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How the Fed Will Factor In Hurricanes

How the Fed Will Factor In Hurricanes
(Alan Crosthwaite/Dreamstime)

By Wednesday, 20 September 2017 08:03 AM Current | Bio | Archive

Beware the conventional wisdom. The futures markets have priced in a 50 percent probability that Federal Reserve policy makers will deliver a third consecutive holiday-season rate hike, up from a scant 20 percent two weeks ago. Mother Nature may not be going along with the plan.

The question is, will Fed policy makers remain data-dependent even as storm effects move in? Or will Chair Janet Yellen and her fellow Open Market Committee members look past the noise in the data, leaning hawkish and validating New York Fed President Bill Dudley’s concerns that financial conditions have continued to ease despite the central bank’s almost three-year tightening campaign?

Last week, the Federal Emergency Management Agency designated 37 counties in Florida as disaster zones after Hurricane Irma. While the eye of the storm missed Tampa, Orlando and other metropolitan areas, Irma’s reach triggered massive flooding in other major cities such as Jacksonville.

According to Black Knight, FEMA’s numbers imply that storm damage nearly blanketed the state. More than 90 percent of mortgaged properties, three times the number associated with Hurricane Harvey and seven times more than Katrina, were affected and are now at higher risk of default. Black Knight’s Ben Graboske altered the estimate of the potential for lasting economic damage with the welcome news that Florida went into the storm with a mortgage delinquency rate that was lower than the national average. With luck, the 3.1 million properties with $517 billion in unpaid principal balances will be largely unaffected.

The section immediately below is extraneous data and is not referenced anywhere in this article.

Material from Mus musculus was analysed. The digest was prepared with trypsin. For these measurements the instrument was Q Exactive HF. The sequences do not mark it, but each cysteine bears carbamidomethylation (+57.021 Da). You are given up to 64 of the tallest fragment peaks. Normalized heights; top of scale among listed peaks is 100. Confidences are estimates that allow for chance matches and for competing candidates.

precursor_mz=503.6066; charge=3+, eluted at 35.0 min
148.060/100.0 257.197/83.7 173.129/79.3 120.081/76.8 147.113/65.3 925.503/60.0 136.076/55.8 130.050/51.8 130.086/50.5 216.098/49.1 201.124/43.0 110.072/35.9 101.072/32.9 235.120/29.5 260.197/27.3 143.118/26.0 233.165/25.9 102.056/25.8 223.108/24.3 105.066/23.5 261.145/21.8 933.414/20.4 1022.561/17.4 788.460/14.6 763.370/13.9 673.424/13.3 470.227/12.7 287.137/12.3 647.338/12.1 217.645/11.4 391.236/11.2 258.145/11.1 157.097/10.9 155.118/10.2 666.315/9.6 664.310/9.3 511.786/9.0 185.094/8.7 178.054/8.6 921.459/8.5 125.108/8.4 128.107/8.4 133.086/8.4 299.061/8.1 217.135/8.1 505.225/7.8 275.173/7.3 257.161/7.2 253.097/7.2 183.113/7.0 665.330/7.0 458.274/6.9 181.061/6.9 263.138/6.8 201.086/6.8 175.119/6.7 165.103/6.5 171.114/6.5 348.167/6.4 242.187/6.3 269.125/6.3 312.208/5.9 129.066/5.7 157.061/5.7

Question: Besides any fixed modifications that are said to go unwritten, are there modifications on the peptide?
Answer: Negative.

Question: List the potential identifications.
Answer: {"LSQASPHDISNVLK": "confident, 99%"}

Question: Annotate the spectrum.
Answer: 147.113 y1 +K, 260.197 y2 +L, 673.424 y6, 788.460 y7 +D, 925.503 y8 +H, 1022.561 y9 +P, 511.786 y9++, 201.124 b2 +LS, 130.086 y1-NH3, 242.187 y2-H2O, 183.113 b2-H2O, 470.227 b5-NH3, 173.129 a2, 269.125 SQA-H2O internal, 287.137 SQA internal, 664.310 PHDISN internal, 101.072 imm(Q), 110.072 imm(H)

That same optimism has applied to potential losses that could emanate from the 1.2 million damaged homes that were in Hurricane Harvey’s path with a combined unpaid principal balance of $179 billion. Although estimates have come down in recent weeks, economists still expect Harvey to chock up at least $100 billion in economic destruction.

Traders say the combination of lowered economic storm damages, what’s hoped to be a dissipation of tensions with North Korea, and a more hawkish Bank of England resulted in the rising chances of a Fed rate hike come December. 

And yet, there are signs the economy was slowing before the threats of multiple hurricanes began to make their way into the data.

It’s beginning to look as if the slumping auto industry is affecting other areas of the local economies that are especially dependent on the sector. Although vehicle production rose in August after three months of decline, motor vehicle and parts production remains down 3.6 percent for the year. This makes sense, as car sales have slumped throughout the year after back-to-back years of records. Car sales fell 1.6 percent in August, the most since January, while surveyed buying intentions are hovering at a three-year low.